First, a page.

After an extensive five-week trial, a jury awarded an elderly couple $1 billion after discovering Bayer’s Monsanto company failed to warn them about the health risks of using the infamous weed killer Roundup. The Oakland, CA trial came about over whether the agrochemical behemoth knowingly sold the harmful weed killer despite the possibility of it causing cancer in consumers.
Alva and Alberta Pilliod, the couple at the heart of this lawsuit, regularly sprayed Roundup and later were diagnosed with non-Hodgkin's lymphoma. They filed a lawsuit against Monsanto after the World Health Organization’s International Agency for Research on Cancer declared glyphosate, the active ingredient in Roundup, as a likely human carcinogen.
Glyphosate, the active ingredient in Roundup, has been linked to causing cancers like non-Hodgkin's lymphoma in consumers exposed to it for long periods of time. Monsanto has disputed the contention surrounding glyphosate, asserting that the science is unreliable. In this trial, Monsanto’s lawyers argued that the Pilliods were already at risk for developing non-Hodgkin's lymphoma, and that the glyphosate in Roundup does not cause the mutations that lead to the Pilliods’ cancers.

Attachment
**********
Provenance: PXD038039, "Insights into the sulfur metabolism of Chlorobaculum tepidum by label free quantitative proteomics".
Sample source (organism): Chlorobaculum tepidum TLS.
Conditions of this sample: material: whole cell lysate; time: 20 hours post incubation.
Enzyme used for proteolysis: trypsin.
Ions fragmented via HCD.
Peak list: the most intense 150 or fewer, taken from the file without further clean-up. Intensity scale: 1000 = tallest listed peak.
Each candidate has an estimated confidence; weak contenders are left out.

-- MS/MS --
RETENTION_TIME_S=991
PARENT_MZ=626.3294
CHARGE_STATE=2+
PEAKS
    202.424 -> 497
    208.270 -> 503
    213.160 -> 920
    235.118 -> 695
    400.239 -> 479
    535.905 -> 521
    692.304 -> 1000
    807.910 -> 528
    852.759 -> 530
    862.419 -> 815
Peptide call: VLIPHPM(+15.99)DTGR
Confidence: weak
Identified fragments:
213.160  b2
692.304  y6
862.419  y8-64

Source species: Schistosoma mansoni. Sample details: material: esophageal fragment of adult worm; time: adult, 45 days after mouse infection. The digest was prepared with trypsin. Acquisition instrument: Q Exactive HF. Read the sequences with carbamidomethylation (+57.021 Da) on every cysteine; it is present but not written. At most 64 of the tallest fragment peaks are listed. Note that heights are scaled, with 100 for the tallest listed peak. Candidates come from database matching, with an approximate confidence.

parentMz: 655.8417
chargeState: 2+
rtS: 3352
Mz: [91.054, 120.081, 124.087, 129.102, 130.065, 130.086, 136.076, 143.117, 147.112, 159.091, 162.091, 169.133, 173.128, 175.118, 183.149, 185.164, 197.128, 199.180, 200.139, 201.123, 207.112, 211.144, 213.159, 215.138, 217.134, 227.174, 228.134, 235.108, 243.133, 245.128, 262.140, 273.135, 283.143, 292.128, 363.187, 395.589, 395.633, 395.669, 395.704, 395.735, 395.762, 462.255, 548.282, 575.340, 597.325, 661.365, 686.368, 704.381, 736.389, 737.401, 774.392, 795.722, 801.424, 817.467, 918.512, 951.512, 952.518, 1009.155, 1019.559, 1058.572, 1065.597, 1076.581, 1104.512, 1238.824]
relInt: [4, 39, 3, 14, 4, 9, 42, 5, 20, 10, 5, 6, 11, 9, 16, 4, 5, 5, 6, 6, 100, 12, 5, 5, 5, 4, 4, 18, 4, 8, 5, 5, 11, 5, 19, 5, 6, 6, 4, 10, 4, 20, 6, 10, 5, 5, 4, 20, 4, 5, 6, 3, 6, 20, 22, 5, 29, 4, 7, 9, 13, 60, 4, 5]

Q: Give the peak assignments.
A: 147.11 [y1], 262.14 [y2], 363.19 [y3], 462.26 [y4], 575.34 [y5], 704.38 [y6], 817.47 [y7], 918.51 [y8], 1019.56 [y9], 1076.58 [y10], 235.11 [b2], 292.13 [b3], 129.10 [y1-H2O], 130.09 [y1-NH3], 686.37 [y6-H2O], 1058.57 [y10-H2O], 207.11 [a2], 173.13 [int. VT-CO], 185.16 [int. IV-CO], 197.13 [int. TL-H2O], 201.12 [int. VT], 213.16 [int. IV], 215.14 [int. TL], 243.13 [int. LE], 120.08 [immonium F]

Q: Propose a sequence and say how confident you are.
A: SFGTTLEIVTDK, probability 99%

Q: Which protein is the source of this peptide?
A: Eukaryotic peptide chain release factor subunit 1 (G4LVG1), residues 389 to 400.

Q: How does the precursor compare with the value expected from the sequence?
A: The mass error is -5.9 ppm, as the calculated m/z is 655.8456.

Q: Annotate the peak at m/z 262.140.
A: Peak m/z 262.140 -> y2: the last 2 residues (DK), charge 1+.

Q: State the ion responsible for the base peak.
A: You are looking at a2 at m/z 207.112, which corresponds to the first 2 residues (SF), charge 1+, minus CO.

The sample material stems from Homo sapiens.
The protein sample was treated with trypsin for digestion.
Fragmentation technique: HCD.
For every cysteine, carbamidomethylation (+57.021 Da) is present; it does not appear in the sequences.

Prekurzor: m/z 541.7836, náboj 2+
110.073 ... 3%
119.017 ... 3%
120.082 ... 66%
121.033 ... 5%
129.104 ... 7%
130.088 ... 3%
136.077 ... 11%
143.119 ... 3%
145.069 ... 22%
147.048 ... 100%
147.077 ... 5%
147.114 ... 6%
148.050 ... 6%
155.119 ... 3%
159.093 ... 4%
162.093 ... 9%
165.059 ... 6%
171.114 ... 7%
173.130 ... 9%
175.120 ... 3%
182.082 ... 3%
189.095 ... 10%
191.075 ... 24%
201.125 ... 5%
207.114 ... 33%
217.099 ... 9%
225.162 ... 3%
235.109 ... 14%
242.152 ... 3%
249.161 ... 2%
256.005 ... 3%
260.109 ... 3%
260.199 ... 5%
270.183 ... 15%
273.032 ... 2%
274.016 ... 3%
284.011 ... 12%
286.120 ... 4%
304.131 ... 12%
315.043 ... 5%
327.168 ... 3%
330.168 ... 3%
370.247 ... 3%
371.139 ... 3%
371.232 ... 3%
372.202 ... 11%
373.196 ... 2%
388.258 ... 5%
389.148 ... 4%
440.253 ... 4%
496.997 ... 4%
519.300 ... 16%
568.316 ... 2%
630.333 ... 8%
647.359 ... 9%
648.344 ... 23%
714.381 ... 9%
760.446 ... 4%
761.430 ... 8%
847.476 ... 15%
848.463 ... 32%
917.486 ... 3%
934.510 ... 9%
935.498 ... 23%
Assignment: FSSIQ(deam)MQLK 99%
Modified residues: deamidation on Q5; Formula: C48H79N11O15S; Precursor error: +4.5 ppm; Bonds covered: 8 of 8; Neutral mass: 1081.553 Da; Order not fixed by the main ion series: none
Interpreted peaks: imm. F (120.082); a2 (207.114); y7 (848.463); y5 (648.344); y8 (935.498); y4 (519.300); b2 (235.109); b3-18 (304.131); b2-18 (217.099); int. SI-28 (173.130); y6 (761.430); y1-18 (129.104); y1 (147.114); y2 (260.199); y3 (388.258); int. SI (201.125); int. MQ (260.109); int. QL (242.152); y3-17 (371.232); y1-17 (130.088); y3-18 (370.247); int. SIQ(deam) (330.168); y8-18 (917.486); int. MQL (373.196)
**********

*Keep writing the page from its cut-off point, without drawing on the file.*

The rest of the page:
However, the attorneys representing the Pilliods produced evidence that condemned Monsanto in the eyes of the jury. They presented evidence of text messages and emails that showed that Monsanto may have tried and succeeded at influencing the U.S. Environmental Agency’s decision on reviewing glyphosate and delaying the release of its toxicological profile.
The Pilliods are two of the hundreds of consumers who sued Monsanto for their Roundup-caused cancers, and many more are expected to flood in in the future.